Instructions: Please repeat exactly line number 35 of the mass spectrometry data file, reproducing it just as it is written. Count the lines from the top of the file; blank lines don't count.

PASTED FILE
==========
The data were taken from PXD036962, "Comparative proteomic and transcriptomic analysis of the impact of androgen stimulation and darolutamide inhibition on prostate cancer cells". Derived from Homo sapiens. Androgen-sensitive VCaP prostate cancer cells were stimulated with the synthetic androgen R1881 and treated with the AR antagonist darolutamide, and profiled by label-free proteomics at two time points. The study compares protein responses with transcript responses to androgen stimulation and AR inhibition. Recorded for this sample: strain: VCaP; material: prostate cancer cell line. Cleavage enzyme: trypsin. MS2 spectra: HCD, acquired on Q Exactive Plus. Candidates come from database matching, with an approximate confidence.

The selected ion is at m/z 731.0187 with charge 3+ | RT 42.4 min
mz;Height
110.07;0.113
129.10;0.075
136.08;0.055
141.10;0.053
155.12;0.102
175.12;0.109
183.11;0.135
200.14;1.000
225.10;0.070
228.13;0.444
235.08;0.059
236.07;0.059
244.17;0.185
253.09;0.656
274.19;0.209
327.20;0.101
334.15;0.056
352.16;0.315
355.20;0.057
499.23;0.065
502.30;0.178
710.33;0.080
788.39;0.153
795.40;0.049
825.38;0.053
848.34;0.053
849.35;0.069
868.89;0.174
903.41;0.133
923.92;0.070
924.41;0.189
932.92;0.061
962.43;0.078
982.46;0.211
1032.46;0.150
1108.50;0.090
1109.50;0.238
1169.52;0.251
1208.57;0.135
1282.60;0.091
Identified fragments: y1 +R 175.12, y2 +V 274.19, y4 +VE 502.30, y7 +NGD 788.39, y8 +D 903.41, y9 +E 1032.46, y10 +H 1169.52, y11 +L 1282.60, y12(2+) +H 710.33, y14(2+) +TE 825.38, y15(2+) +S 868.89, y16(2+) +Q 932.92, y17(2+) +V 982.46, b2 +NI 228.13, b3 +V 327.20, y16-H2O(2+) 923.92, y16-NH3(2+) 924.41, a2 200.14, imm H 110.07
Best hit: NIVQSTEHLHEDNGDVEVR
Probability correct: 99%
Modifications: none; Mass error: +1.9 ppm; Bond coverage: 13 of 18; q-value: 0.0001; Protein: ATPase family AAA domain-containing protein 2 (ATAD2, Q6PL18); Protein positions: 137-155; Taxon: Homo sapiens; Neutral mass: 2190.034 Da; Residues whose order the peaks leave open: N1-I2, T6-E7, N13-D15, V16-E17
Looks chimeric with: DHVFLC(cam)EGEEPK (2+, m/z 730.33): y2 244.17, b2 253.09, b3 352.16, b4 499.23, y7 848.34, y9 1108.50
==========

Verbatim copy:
932.92;0.061